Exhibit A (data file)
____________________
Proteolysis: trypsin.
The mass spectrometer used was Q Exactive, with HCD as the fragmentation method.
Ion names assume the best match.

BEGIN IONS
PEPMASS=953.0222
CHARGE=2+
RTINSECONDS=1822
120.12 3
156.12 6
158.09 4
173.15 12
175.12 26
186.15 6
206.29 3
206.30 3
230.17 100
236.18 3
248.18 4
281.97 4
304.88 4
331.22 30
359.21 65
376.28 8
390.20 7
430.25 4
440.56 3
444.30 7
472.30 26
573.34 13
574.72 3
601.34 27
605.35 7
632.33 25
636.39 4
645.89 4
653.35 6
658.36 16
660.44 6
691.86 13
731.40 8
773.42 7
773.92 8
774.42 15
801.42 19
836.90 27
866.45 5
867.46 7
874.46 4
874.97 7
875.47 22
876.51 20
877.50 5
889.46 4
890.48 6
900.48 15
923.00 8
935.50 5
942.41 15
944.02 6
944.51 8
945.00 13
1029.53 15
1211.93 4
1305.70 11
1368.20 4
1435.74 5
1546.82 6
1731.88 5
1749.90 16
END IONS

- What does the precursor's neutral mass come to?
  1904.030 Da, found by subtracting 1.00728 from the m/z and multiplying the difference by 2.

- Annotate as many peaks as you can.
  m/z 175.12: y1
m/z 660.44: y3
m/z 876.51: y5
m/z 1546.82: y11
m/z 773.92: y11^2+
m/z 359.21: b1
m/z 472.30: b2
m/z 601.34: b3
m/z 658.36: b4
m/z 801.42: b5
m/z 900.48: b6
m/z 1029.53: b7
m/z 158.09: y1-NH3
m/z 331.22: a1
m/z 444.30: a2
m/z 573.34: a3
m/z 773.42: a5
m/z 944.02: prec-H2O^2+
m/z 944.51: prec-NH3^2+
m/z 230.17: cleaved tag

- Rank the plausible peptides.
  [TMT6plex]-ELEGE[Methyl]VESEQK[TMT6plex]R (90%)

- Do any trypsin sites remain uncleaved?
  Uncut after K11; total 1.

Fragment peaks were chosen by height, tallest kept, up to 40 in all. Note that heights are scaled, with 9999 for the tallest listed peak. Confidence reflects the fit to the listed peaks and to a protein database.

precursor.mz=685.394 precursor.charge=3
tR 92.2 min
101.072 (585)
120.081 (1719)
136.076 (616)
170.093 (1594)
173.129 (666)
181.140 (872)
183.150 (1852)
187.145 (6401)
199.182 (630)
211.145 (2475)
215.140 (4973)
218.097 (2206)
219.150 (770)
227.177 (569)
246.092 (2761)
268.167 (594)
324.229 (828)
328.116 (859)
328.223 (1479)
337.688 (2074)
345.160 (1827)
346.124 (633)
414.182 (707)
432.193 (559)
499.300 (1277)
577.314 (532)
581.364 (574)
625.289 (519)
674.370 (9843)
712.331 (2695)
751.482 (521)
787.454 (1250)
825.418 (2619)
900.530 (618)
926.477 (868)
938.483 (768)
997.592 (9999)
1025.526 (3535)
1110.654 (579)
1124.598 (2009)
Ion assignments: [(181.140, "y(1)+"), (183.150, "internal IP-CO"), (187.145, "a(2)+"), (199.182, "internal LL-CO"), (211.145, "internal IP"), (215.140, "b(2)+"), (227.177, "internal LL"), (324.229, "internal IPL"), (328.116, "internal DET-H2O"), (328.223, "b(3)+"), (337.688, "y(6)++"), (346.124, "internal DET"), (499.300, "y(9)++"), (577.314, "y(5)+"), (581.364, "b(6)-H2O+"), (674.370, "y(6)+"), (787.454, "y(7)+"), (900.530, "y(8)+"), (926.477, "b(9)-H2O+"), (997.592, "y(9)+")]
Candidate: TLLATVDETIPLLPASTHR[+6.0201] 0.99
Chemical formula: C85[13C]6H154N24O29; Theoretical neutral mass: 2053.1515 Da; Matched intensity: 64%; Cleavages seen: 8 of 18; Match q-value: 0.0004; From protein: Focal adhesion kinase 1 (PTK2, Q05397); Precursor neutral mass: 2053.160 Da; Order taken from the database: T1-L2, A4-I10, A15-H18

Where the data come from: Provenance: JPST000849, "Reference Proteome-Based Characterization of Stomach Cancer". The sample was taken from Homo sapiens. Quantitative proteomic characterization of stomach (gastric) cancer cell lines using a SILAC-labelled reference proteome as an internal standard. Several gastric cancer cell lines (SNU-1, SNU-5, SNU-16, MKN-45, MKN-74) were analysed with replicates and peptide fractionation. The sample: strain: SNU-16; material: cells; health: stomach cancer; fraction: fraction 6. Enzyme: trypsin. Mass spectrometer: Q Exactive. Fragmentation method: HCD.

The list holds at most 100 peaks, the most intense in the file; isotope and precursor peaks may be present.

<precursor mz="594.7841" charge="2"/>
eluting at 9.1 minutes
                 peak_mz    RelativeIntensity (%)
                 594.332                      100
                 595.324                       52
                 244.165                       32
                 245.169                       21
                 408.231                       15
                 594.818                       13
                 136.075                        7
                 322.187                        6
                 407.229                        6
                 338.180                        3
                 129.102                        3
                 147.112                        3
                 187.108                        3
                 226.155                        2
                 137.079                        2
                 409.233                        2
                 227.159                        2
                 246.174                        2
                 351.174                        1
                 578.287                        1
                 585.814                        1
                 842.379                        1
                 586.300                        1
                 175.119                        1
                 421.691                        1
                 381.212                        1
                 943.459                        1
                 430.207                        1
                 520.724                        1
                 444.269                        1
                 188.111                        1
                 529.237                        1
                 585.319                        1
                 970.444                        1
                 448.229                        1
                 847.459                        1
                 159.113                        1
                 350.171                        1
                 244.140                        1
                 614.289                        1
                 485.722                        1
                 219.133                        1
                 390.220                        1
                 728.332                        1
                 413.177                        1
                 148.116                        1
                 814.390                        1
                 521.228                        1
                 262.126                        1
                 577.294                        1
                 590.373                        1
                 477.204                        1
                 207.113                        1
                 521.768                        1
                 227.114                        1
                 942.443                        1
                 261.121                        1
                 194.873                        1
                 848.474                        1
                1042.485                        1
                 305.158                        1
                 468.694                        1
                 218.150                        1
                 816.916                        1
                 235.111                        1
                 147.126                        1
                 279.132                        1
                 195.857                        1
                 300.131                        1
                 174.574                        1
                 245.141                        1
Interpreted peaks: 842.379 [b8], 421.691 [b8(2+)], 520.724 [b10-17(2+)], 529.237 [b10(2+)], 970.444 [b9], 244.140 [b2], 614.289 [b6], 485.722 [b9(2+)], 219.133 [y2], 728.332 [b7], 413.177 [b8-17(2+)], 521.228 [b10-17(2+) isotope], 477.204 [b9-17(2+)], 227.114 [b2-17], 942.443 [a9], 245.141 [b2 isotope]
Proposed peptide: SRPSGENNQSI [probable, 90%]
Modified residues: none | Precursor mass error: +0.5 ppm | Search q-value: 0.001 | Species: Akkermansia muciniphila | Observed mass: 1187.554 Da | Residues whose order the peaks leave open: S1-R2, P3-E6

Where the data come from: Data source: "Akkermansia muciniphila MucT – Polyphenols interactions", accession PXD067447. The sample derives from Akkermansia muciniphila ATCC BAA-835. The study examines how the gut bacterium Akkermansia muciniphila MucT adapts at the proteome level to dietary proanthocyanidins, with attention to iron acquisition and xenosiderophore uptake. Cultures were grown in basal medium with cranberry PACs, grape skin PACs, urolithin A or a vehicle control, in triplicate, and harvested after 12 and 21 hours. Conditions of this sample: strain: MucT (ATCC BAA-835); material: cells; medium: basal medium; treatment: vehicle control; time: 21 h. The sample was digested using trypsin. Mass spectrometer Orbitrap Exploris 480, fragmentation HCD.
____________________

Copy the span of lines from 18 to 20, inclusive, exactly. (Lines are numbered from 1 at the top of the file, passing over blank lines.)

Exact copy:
248.18 4
281.97 4
304.88 4